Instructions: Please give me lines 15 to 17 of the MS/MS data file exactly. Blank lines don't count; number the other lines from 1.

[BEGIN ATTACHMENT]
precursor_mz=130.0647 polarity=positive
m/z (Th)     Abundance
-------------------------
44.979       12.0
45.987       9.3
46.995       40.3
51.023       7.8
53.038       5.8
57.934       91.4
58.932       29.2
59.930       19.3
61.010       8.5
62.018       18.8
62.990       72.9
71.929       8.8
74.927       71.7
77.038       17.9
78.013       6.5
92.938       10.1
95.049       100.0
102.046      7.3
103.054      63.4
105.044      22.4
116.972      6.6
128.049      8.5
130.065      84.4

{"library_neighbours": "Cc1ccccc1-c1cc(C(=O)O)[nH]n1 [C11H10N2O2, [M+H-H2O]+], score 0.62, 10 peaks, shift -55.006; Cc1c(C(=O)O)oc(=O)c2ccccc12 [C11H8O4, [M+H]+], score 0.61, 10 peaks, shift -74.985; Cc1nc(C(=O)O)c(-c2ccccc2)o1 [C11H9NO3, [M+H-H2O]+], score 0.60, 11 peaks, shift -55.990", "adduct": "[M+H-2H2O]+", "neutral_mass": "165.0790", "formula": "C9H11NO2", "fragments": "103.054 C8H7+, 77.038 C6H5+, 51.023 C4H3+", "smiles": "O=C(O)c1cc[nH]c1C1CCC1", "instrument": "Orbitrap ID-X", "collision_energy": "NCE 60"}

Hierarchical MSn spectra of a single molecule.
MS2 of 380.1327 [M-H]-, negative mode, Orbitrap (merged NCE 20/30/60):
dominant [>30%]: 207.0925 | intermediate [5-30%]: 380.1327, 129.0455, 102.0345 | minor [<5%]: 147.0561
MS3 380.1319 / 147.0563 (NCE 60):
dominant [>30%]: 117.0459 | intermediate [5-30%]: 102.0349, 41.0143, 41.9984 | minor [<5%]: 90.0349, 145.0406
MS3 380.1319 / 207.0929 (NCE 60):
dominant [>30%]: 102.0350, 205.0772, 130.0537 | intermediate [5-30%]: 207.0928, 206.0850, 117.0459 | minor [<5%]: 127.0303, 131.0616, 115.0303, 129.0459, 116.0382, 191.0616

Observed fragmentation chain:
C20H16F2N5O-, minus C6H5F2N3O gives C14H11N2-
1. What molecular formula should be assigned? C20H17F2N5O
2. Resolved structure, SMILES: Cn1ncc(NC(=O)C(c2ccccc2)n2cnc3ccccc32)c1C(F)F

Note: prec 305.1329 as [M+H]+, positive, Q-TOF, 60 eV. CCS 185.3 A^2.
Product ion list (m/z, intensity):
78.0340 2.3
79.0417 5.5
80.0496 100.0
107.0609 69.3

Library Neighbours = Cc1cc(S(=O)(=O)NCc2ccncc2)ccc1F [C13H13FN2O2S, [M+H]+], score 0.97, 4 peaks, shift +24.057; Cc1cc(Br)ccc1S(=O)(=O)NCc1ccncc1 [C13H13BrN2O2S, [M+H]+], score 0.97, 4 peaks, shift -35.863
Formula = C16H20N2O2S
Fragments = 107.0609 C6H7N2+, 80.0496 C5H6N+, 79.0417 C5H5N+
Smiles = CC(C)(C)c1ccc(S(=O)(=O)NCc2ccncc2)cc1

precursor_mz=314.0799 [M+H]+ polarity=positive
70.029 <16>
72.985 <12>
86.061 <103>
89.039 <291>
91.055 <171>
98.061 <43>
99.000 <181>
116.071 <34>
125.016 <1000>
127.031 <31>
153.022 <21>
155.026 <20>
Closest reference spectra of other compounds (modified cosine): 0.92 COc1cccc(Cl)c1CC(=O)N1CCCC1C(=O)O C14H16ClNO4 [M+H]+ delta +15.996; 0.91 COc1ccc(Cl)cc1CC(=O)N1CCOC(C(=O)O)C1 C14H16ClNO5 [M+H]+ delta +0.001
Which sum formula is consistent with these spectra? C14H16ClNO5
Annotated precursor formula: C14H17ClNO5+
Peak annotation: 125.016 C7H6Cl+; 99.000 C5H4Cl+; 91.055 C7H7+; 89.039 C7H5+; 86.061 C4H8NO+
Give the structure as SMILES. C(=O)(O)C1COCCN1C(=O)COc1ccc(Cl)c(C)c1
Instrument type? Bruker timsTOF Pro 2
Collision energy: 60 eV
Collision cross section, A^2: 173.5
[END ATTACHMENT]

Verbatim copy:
71.929       8.8
74.927       71.7
77.038       17.9